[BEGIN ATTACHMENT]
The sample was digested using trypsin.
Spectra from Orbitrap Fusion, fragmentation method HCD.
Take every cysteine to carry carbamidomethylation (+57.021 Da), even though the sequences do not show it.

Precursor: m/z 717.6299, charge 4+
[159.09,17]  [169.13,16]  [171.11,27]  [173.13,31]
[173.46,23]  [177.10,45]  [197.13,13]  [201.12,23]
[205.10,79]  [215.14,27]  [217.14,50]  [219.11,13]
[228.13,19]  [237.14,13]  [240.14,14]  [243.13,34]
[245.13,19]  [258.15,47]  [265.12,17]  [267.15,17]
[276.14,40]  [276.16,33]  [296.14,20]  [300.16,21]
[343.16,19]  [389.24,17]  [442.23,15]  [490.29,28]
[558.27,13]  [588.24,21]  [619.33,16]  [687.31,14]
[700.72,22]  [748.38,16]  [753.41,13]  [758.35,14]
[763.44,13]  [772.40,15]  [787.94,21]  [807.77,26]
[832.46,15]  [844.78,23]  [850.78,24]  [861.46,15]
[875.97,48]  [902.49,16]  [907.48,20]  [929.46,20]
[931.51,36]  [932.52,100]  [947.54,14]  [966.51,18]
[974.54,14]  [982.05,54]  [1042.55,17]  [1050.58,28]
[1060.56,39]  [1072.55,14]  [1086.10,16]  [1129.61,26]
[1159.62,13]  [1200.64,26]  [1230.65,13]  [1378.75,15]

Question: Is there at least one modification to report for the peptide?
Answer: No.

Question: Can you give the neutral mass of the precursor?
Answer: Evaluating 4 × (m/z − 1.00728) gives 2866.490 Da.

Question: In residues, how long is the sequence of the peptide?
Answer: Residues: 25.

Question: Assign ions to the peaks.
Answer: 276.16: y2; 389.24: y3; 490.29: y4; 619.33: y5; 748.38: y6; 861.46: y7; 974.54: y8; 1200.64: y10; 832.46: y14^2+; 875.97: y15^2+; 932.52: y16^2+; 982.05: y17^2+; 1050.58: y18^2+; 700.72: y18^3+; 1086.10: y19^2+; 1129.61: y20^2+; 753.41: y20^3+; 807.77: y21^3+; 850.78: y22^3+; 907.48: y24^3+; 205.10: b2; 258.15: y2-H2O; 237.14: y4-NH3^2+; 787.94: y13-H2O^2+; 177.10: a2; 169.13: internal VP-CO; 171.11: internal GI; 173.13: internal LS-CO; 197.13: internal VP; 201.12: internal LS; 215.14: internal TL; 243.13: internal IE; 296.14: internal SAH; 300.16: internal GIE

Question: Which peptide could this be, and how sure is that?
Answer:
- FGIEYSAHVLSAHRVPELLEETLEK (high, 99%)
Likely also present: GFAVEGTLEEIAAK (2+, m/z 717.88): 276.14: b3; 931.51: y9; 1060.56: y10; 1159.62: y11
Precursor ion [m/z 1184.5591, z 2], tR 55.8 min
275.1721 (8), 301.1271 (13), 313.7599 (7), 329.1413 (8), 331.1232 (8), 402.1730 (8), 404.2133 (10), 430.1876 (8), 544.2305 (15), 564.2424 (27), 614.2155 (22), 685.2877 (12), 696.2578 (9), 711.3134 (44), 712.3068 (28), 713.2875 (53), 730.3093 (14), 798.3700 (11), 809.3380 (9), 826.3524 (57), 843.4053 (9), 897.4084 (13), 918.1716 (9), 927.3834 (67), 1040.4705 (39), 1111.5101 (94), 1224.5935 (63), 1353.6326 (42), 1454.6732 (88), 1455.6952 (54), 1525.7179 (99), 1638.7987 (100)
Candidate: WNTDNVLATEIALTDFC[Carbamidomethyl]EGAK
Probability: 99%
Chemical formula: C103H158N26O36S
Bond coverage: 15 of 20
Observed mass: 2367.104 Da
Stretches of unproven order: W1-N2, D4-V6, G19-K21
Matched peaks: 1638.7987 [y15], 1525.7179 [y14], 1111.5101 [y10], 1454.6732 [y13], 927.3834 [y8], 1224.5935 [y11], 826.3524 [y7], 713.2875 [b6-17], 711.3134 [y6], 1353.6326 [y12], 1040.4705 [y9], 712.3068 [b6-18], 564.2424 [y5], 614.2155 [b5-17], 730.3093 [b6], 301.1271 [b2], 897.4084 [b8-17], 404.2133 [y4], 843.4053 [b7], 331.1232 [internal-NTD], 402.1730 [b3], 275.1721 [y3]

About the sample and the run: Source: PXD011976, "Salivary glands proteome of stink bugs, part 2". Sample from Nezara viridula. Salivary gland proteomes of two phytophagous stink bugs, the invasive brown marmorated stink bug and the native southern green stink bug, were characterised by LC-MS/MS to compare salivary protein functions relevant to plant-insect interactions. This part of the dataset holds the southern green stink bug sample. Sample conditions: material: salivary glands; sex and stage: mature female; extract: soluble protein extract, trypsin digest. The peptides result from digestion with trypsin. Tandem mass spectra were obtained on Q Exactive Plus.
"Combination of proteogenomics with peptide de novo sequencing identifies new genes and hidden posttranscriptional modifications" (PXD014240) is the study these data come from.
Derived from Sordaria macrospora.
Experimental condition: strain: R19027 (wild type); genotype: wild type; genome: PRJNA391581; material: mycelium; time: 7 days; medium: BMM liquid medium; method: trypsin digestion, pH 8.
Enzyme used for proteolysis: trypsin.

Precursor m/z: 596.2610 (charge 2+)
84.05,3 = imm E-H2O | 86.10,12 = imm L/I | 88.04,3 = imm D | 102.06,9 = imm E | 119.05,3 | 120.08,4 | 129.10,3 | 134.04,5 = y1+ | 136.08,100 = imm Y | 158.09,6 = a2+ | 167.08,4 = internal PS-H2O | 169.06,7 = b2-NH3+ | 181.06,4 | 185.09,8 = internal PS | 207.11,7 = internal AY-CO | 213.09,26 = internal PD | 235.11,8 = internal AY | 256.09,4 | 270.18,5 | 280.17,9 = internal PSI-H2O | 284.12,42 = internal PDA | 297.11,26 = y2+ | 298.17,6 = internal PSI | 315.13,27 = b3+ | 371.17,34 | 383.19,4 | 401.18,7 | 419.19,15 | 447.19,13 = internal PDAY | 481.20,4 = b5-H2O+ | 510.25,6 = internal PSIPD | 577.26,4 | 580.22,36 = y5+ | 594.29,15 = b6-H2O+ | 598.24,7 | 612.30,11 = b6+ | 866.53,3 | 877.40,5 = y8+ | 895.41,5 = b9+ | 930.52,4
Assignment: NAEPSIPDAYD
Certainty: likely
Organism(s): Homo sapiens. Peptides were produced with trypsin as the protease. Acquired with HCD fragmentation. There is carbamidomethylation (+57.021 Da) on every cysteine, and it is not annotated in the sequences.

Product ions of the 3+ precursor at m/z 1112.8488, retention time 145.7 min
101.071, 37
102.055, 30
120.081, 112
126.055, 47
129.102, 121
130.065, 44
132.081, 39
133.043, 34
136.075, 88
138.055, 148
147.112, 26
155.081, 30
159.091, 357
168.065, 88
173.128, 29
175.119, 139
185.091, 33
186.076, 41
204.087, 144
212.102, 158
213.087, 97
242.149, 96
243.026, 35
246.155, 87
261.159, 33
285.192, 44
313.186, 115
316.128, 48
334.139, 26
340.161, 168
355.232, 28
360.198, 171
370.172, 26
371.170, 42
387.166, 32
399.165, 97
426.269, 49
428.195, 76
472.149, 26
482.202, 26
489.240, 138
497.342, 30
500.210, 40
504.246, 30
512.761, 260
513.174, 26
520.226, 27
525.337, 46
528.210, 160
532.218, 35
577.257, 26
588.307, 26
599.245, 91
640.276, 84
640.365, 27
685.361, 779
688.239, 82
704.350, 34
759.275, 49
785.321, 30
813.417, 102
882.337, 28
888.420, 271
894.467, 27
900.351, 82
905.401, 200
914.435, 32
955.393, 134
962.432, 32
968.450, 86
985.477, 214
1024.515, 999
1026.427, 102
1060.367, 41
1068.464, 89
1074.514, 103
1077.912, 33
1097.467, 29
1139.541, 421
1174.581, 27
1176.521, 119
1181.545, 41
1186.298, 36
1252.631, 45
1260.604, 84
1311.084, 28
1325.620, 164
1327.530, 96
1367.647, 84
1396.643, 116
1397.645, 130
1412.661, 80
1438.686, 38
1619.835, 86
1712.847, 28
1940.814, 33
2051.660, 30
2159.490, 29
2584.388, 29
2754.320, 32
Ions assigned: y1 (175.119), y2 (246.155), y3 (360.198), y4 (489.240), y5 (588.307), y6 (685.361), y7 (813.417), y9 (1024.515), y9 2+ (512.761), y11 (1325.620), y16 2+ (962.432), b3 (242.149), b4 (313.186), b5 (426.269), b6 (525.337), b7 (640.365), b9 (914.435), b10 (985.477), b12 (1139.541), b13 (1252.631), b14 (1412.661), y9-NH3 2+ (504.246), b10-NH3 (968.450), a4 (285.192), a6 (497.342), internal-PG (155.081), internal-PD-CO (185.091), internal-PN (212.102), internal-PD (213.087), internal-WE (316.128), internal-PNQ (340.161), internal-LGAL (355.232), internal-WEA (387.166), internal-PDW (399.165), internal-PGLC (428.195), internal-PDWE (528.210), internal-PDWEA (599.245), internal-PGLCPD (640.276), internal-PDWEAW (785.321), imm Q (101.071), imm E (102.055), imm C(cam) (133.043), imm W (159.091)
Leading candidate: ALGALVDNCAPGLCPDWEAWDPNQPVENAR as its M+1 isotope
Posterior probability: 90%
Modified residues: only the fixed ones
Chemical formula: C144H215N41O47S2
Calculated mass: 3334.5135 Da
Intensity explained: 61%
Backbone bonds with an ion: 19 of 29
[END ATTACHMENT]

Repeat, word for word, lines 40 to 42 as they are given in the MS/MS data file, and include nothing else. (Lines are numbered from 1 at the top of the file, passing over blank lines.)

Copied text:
Stretches of unproven order: W1-N2, D4-V6, G19-K21
Matched peaks: 1638.7987 [y15], 1525.7179 [y14], 1111.5101 [y10], 1454.6732 [y13], 927.3834 [y8], 1224.5935 [y11], 826.3524 [y7], 713.2875 [b6-17], 711.3134 [y6], 1353.6326 [y12], 1040.4705 [y9], 712.3068 [b6-18], 564.2424 [y5], 614.2155 [b5-17], 730.3093 [b6], 301.1271 [b2], 897.4084 [b8-17], 404.2133 [y4], 843.4053 [b7], 331.1232 [internal-NTD], 402.1730 [b3], 275.1721 [y3]

About the sample and the run: Source: PXD011976, "Salivary glands proteome of stink bugs, part 2". Sample from Nezara viridula. Salivary gland proteomes of two phytophagous stink bugs, the invasive brown marmorated stink bug and the native southern green stink bug, were characterised by LC-MS/MS to compare salivary protein functions relevant to plant-insect interactions. This part of the dataset holds the southern green stink bug sample. Sample conditions: material: salivary glands; sex and stage: mature female; extract: soluble protein extract, trypsin digest. The peptides result from digestion with trypsin. Tandem mass spectra were obtained on Q Exactive Plus.